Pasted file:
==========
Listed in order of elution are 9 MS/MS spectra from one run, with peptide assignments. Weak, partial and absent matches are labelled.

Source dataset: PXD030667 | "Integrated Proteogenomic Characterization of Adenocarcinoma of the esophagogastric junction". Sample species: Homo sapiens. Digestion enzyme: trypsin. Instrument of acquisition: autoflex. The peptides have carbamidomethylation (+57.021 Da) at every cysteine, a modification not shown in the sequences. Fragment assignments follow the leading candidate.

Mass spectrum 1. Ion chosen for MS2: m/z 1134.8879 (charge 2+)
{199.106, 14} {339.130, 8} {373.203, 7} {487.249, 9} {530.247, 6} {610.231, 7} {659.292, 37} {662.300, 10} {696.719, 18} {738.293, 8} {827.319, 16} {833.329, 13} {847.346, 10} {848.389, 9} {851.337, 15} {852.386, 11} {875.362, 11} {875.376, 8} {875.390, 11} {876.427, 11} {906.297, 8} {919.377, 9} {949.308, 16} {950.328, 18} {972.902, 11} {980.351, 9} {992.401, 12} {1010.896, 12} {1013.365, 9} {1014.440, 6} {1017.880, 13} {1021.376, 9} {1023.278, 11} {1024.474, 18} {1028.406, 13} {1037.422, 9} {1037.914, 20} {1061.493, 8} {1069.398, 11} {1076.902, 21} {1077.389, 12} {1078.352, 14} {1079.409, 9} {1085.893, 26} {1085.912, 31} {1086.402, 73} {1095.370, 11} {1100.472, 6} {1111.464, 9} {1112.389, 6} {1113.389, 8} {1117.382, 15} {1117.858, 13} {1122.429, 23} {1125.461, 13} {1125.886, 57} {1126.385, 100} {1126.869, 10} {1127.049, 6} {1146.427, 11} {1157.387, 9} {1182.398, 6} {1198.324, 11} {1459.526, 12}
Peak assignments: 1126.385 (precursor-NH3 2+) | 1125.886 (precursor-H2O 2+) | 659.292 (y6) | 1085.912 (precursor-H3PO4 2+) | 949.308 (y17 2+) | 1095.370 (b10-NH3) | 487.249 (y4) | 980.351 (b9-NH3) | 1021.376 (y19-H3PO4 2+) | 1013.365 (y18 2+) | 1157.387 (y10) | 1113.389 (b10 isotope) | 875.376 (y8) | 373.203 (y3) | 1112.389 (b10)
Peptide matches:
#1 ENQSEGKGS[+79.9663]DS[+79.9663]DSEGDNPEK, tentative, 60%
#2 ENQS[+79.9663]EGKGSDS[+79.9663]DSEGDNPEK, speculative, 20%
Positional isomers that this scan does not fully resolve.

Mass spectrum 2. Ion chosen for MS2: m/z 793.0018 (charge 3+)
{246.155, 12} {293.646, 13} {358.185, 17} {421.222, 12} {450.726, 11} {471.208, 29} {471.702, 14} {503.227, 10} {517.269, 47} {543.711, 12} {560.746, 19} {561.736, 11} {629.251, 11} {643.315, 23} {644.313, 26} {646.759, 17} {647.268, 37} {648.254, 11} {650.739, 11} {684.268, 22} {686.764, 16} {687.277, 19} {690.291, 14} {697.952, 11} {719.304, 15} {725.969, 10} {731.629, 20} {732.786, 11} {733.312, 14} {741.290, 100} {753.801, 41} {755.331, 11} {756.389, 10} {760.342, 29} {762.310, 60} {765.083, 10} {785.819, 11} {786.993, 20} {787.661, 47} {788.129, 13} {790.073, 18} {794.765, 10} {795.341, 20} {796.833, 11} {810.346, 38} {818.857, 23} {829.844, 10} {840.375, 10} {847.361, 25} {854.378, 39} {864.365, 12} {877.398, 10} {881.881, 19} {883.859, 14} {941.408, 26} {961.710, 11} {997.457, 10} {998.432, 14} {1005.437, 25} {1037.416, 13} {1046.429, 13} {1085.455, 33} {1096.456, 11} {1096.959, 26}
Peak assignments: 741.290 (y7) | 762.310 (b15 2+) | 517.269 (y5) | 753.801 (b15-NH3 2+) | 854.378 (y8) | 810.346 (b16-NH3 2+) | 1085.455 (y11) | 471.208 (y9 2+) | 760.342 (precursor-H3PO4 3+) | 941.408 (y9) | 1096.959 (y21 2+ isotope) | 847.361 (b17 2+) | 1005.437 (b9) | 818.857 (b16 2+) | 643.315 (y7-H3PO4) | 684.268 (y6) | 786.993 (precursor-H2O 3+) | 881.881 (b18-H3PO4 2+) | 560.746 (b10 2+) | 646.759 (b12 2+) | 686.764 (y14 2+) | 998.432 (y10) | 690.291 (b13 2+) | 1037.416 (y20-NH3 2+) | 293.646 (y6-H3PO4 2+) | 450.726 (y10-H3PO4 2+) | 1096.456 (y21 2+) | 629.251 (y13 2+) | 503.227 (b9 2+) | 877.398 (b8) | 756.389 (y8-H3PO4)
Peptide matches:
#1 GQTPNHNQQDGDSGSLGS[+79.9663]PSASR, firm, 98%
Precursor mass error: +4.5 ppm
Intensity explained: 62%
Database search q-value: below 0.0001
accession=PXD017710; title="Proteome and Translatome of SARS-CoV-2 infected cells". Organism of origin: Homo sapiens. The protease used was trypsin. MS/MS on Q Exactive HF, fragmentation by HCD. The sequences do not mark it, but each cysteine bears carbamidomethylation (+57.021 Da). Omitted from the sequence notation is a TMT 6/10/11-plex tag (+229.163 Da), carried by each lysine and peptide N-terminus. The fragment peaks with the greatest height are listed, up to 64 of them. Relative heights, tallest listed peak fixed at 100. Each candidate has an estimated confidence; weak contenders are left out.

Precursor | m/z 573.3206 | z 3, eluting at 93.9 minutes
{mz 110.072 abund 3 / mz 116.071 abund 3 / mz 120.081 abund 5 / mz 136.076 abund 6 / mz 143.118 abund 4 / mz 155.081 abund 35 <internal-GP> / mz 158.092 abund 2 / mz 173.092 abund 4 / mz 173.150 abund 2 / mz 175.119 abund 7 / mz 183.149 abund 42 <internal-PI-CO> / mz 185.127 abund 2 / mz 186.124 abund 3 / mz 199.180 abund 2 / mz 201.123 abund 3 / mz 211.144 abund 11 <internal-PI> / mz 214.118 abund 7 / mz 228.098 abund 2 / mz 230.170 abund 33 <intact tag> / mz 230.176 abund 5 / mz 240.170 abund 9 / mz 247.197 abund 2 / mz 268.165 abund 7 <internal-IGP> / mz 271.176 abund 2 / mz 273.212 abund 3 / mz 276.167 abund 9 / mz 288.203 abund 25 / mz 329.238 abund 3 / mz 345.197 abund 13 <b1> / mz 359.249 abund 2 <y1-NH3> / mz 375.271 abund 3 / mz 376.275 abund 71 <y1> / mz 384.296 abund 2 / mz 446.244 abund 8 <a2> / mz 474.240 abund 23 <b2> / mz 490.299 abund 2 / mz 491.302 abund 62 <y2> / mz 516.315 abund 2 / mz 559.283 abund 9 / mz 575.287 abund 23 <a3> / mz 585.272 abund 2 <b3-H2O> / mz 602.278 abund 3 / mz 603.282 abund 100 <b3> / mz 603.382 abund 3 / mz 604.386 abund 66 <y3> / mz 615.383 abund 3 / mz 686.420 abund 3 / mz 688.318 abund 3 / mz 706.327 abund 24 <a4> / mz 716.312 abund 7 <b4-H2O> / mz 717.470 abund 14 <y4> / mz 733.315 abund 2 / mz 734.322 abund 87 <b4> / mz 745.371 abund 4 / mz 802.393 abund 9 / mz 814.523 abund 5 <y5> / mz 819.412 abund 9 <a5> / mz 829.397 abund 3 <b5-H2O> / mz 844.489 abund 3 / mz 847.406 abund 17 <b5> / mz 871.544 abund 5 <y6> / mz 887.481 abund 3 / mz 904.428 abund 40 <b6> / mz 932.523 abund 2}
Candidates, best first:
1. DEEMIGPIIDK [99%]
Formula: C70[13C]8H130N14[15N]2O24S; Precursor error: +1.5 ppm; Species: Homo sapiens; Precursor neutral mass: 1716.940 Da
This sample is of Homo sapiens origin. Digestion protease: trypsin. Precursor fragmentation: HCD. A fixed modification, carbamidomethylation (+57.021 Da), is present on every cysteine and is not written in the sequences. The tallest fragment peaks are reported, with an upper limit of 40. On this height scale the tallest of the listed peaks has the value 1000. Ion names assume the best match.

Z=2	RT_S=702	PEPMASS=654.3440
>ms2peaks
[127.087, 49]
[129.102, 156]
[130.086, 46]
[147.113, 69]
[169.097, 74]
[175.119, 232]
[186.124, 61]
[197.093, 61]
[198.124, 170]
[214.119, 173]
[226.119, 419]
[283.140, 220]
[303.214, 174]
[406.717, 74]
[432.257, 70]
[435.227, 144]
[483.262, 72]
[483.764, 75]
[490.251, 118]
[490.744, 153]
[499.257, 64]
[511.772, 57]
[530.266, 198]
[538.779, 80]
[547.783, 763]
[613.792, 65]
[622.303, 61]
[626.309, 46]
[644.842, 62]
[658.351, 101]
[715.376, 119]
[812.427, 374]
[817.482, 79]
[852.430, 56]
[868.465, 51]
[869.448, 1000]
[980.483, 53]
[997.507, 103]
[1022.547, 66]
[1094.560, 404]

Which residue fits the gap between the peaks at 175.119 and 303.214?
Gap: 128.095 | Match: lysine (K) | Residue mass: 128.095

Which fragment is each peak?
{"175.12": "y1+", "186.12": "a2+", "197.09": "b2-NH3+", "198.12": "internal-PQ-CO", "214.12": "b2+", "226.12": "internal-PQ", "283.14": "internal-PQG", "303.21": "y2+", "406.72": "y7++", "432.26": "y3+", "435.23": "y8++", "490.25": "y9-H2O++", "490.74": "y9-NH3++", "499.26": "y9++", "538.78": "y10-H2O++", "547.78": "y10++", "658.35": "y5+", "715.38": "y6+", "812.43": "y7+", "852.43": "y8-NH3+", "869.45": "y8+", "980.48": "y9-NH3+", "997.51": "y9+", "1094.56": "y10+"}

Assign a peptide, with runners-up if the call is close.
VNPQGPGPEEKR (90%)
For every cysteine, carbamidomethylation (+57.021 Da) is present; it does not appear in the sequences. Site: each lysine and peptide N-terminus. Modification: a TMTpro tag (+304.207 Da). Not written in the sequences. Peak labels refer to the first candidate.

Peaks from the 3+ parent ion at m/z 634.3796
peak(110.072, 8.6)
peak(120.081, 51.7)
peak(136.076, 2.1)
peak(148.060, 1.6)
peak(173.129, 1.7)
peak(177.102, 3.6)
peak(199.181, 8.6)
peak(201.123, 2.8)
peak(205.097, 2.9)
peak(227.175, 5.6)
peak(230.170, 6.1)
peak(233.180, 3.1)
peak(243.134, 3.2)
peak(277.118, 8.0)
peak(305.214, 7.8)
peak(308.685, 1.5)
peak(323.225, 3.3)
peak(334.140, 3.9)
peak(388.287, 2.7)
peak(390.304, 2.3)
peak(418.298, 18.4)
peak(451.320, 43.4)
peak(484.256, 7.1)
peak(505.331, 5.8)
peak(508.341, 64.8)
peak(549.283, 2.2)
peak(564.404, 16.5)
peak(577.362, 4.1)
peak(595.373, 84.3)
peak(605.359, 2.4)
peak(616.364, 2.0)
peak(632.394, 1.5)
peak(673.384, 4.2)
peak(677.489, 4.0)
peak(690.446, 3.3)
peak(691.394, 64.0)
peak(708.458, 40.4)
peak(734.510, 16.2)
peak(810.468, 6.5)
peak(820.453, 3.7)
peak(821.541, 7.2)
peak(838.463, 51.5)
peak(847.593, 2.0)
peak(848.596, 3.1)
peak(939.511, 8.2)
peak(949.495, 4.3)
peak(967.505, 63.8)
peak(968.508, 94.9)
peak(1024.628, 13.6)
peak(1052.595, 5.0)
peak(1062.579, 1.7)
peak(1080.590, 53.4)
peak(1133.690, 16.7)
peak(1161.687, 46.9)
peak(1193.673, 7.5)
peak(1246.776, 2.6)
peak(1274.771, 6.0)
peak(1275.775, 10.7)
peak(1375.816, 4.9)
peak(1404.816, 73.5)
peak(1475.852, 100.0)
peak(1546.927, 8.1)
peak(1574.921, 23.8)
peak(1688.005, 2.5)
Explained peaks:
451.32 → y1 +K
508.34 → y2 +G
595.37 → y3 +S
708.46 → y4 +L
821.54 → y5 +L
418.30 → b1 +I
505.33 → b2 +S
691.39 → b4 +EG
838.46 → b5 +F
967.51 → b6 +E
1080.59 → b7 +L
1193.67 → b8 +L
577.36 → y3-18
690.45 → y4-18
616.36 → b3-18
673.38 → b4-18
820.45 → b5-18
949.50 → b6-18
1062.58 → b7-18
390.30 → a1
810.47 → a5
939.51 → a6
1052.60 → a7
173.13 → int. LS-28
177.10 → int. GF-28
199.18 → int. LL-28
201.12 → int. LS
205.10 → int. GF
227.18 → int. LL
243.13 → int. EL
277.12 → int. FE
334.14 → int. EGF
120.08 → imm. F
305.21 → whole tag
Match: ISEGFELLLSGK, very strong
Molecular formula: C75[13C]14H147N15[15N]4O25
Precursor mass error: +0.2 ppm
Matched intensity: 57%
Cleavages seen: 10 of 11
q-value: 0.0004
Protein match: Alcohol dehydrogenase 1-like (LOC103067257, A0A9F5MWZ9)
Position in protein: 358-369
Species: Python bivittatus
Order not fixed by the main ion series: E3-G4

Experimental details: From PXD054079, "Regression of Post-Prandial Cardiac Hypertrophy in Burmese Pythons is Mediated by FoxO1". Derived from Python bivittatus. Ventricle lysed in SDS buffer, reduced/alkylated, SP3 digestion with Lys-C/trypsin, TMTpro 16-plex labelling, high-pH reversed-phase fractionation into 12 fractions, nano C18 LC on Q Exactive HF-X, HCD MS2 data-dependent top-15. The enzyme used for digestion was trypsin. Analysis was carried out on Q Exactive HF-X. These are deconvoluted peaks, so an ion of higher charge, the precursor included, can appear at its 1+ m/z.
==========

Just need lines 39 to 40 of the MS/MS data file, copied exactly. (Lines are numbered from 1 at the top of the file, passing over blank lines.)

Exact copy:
[303.214, 174]
[406.717, 74]